Models of Anorexia Nervosa: A Few Insights from Our Animal Cousins

In 1967, Routtenberg and Kuznesof reported a very peculiar phenomenon in rats:

They discovered that when rats were on a restricted feeding schedule (1 hour per day in their experiment) and had free access to a running wheel, their food intake was significantly lower than in control rats, which were on the same feeding schedule but without access to a running wheel. This discrepancy between increased running activity and decreased food intake caused substantial body weight loss, and if rats were not removed from the experimental setup timely, they would eventually die of starvation. This model, later named the activity-based anorexia (ABA) model, is one of the most widely used animal models for the study of anorexia nervosa (AN). (Source)

Of course, rats are not humans. Nonetheless, animal models of anorexia nervosa can inform us of some of the underlying neuropsychological and physiological influences and consequences of Continue reading →

CCK and the "Hunger Trap" in Anorexia Nervosa (Why Gaining Weight is Hard)

Cholecystokinin (CCK) is a digestive hormone that stimulates fat and protein digestion, and promotes the feeling of satiety. CCK is released after food consumption to promote digestion (by releasing digestive enzymes from the pancreas and stimulating bile secretion). In rats and monkeys, injection of CCK induces satiety, though it seems (from what I’ve skimmed), the extent to which CCK regulates food intake in humans is not well-established. Previous research on the role of CCK in anorexia nervosa (AN) has found conflicting results, in part because of methodological issues related to measuring levels of CCK. In a recent study, Cuntz and colleagues (2013, freely available online), having developed a better assay for measuring CCK, wanted to clarify its role in AN patients.

The authors had the following goals and hypotheses (I omitted one):

  • Objective 1: Compare CCK levels between AN patients and healthy controls before and after a meal
  • Objective
Continue reading →

Your Body’s Response to Chewing and Spitting: The Role of Insulin

In my previous post, I looked at two hormones released during the cephalic phase (gastric secretion that occurs before food is eaten), ghrelin and obestatin, and how they may contribute to runaway eating behavior. Today I’m going to be looking at insulin release during chew and spit (CHSP), a fairly common symptom in eating disorders where the food is tasted, chewed and spit out. Insulin is a small peptide hormone that acts as a key regulator of metabolism; deregulation of insulin signalling plays a role in illnesses such as diabetes and metabolic syndrome. Some people have theorized that CHSP behavior may influence insulin regulation. In fact, there are a number of individuals stating on internet forums that chronic CHSP could lead to insulin resistance, potentially promoting diabetes. As interesting as these theories are, recent data have shown that they are probably not true.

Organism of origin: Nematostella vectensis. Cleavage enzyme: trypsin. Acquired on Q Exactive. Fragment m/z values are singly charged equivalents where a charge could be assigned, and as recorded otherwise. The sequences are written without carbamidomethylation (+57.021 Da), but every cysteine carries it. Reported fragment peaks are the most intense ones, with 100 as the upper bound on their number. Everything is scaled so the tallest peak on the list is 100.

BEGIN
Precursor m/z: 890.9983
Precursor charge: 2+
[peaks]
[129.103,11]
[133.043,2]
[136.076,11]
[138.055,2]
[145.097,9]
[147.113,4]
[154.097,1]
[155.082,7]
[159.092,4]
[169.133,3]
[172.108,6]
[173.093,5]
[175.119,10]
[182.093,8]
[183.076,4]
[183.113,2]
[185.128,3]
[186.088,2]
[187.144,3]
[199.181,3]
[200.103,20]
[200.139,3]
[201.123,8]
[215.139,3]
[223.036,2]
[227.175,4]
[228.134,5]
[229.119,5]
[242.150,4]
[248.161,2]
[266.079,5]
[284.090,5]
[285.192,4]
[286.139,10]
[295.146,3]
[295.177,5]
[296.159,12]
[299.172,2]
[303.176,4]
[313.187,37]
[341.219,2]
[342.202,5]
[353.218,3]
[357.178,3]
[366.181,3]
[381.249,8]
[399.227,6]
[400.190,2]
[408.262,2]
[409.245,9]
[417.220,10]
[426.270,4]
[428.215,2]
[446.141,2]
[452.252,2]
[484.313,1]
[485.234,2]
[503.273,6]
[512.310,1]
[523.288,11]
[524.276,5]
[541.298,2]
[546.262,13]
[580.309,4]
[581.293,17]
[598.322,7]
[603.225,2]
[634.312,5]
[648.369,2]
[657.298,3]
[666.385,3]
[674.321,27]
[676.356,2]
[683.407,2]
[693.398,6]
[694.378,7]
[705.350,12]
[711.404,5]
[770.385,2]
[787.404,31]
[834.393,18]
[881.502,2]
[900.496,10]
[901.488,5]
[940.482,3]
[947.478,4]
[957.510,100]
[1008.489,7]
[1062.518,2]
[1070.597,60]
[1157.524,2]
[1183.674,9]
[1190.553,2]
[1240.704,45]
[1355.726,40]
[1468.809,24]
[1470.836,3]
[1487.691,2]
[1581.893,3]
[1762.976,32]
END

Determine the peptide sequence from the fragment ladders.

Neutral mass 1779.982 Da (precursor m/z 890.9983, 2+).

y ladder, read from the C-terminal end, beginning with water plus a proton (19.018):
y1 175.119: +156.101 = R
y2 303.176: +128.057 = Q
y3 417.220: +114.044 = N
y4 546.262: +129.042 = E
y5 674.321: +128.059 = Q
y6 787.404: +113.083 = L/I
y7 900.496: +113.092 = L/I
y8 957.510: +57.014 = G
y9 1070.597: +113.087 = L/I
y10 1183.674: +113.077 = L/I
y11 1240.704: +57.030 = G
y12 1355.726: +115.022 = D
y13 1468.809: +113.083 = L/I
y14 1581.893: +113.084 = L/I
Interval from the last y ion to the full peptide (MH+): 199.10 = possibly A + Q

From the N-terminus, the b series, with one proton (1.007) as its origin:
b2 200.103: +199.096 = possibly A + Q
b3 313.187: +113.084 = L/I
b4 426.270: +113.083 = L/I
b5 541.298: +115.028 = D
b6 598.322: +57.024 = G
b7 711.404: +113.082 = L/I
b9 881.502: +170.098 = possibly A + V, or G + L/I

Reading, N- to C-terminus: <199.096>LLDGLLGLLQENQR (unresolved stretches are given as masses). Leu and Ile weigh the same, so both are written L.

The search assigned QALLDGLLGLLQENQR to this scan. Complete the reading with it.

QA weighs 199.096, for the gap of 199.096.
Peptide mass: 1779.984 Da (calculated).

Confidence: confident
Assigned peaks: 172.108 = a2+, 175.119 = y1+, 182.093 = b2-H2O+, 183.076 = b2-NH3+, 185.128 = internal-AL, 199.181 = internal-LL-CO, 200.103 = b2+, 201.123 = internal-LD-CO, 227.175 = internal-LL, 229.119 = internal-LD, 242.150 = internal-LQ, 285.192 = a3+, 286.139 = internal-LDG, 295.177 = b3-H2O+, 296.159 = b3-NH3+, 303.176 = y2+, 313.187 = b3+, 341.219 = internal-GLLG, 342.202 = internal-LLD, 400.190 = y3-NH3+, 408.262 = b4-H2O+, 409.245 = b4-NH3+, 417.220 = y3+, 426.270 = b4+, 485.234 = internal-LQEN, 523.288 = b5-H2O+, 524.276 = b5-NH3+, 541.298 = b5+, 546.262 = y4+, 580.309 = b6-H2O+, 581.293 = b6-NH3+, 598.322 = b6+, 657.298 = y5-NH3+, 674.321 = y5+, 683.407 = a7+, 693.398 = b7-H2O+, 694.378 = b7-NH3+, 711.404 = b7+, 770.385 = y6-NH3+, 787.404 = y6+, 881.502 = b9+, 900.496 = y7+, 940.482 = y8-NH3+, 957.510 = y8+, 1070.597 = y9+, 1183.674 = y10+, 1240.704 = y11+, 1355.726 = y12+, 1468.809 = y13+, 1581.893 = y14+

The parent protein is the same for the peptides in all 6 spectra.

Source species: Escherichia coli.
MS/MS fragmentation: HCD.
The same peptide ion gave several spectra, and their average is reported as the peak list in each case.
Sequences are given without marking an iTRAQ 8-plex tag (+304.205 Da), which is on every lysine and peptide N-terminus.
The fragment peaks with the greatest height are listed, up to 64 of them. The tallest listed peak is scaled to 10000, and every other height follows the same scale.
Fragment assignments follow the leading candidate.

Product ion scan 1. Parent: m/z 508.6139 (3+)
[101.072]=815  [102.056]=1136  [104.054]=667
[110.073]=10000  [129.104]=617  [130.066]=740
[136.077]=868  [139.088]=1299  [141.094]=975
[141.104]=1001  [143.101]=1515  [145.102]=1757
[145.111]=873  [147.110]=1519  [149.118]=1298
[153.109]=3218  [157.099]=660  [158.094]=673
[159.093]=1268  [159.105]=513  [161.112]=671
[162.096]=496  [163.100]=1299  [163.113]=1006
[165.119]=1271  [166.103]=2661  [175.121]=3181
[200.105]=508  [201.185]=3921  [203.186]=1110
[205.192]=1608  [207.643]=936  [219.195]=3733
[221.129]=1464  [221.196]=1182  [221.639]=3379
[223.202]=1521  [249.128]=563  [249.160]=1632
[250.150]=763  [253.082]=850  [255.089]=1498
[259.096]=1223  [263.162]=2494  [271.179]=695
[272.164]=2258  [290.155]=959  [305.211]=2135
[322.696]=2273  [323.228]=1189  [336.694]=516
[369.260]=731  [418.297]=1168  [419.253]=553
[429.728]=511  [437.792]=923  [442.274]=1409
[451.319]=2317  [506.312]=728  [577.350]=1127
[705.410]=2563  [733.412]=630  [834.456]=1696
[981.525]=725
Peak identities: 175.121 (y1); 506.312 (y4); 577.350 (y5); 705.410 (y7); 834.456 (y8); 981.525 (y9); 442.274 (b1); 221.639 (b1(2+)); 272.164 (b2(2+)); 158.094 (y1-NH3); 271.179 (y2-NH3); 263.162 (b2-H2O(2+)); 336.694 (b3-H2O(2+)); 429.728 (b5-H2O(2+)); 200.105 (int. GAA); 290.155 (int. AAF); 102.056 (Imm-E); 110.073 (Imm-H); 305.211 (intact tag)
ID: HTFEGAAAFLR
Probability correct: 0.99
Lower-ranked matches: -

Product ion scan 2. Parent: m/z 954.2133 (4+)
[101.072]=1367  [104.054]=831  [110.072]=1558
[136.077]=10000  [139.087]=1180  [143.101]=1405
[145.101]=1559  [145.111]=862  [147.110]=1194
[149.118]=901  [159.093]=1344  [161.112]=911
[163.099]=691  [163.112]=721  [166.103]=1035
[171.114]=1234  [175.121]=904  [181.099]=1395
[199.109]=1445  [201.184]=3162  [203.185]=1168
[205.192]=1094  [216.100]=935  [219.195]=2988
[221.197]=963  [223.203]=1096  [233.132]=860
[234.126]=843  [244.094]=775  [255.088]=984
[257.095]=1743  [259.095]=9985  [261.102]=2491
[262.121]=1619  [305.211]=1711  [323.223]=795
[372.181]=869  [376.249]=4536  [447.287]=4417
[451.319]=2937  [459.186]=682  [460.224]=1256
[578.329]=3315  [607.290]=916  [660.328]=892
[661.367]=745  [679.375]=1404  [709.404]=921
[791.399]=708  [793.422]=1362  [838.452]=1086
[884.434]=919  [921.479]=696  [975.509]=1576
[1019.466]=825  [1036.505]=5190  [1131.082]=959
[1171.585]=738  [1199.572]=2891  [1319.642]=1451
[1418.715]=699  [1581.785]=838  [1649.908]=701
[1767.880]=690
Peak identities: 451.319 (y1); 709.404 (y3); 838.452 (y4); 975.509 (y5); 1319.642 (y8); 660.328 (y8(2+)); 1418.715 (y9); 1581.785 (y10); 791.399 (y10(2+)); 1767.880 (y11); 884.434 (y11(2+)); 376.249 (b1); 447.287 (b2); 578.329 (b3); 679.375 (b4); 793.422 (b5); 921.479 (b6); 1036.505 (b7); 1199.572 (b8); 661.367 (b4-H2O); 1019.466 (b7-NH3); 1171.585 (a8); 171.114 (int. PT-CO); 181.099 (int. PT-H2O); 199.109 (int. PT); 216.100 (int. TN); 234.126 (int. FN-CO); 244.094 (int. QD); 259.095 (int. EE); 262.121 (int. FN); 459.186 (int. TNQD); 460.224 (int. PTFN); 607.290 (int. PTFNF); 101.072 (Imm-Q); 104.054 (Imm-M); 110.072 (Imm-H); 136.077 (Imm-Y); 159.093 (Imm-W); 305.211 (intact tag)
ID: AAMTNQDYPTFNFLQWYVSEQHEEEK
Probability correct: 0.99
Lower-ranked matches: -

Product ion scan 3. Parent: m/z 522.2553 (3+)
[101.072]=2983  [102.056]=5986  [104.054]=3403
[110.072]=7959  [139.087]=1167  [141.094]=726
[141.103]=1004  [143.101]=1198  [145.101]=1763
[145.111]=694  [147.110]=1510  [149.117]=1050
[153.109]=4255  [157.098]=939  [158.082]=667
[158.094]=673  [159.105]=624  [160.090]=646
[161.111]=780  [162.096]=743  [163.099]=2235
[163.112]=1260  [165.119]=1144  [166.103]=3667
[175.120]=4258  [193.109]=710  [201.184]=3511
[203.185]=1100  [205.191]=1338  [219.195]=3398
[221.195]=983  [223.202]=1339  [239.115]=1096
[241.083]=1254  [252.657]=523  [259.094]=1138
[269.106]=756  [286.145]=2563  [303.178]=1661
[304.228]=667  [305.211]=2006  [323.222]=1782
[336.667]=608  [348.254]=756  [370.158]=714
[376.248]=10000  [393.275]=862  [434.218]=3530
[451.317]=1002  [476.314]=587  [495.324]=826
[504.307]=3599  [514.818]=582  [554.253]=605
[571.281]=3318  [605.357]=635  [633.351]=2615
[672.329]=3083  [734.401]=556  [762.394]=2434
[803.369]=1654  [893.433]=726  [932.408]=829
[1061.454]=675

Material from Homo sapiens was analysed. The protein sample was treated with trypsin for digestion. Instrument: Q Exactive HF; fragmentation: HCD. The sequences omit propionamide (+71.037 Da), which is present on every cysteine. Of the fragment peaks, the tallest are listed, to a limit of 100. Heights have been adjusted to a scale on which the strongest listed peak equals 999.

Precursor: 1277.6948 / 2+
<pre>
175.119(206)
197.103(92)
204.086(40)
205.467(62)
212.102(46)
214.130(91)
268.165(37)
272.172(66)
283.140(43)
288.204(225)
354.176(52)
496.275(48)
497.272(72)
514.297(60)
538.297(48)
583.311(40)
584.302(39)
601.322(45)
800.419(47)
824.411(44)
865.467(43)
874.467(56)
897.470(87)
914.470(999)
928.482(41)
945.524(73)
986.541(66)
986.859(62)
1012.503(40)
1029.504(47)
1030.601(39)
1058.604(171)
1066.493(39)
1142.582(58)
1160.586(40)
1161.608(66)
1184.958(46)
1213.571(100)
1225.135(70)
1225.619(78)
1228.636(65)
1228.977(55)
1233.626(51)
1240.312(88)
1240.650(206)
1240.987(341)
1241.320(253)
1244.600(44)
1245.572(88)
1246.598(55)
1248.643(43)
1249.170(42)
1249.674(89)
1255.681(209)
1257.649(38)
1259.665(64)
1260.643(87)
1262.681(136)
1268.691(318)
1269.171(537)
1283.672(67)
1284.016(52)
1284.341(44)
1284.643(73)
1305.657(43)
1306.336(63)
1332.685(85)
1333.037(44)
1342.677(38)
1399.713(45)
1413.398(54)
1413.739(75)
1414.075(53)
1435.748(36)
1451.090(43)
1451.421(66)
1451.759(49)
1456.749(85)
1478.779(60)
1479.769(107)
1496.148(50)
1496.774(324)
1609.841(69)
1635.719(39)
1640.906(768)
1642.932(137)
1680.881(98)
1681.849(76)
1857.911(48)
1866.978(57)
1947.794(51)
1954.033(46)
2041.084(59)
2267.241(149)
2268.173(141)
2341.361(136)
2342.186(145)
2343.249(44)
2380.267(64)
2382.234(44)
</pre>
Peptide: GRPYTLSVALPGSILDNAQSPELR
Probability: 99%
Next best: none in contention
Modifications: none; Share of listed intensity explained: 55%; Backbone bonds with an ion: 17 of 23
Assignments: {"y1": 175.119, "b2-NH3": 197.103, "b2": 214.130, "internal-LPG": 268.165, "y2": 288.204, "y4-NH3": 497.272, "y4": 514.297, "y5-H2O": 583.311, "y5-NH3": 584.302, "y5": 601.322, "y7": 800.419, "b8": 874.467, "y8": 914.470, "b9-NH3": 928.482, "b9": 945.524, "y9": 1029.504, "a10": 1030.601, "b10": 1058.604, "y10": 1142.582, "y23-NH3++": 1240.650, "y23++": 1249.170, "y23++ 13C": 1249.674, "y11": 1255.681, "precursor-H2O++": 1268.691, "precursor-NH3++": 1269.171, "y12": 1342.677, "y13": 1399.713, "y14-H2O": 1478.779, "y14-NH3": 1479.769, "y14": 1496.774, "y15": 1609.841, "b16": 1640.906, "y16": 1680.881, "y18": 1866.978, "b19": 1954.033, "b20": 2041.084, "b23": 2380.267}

Your Body’s Response to Chewing & Spitting: The Role of Ghrelin and Obestatin

Shelly’s follow-up post on chewing and spitting, an often overlooked symptom in eating disorders. In her first post, Shelly discussed the prevalence of chewing and spitting among eating disorder patients. In this post, Shelly discusses some of the physiological effects of chewing and spitting. Enjoy! – Tetyana

Your body responds to food long before it reaches your stomach. The taste, smell, even the mere sight of food all act to trigger a physiological response, “priming” the gut by stimulating various enzymes required for proper digestion and absorption of nutrients. This is called the “cephalic response”, and it is mediated by a part of the nervous system that’s generally not under conscious control (the autonomic nervous system). Keep in mind, the actual consumption of food is NOT necessary to trigger this reflex.

As you may have already guessed, the act of chewing and spitting … Continue reading →

Bingeing and Purging Marathons: Repeated Binge/Purge Cycles in Bulimia Nervosa

I used to call them bingeing and purging marathons. If I binged and purged in the morning, chances were, I’d binge and purge throughout the day. The next time I’d eat, I was likely to end up–whether I wanted to or not–bingeing and purging. Not all individuals with bulimia nervosa binge and purge every day (or purge everything they eat, for that matter), but many do, and some binge and purge multiple times a day. In recovery, many people start by trying not to binge and purge before a certain time of the day–because once they binge and purge, it triggers a continuous cycle of bingeing and purging until they become to exhausted or otherwise end up going to bed.

I always wondered why that was, why was it so hard to keep a single episode of bingeing and purging from initiating a repeated cycle of bingeing and purging?

On … Continue reading →

Can Puberty Affect the Development of Eating Disorders?

Eating disorders typically begin in adolescence. One common explanation for this is that during adolescence females are increasingly exposed to the media, thin models, and dieting. While this is probably true to some extent, it doesn’t explain why the rates of eating disorders are quite low despite the high levels of exposure to thin models in the media. Out of 100 girls, only a handful develop eating disorders, yet all of them are exposed to the same magazines and TV shows.

This means there must be some other factors that differ between this group of girls. One hypothesis is that hormonal changes during puberty may modulate the genetic risk factors for eating disorders. These changes may “turn on” genes that predispose individuals to eating disorders. Previous research has shown that genetic factors modulate disordered eating (eating disorders have a high heritability), but how? What are the mechanisms of this … Continue reading →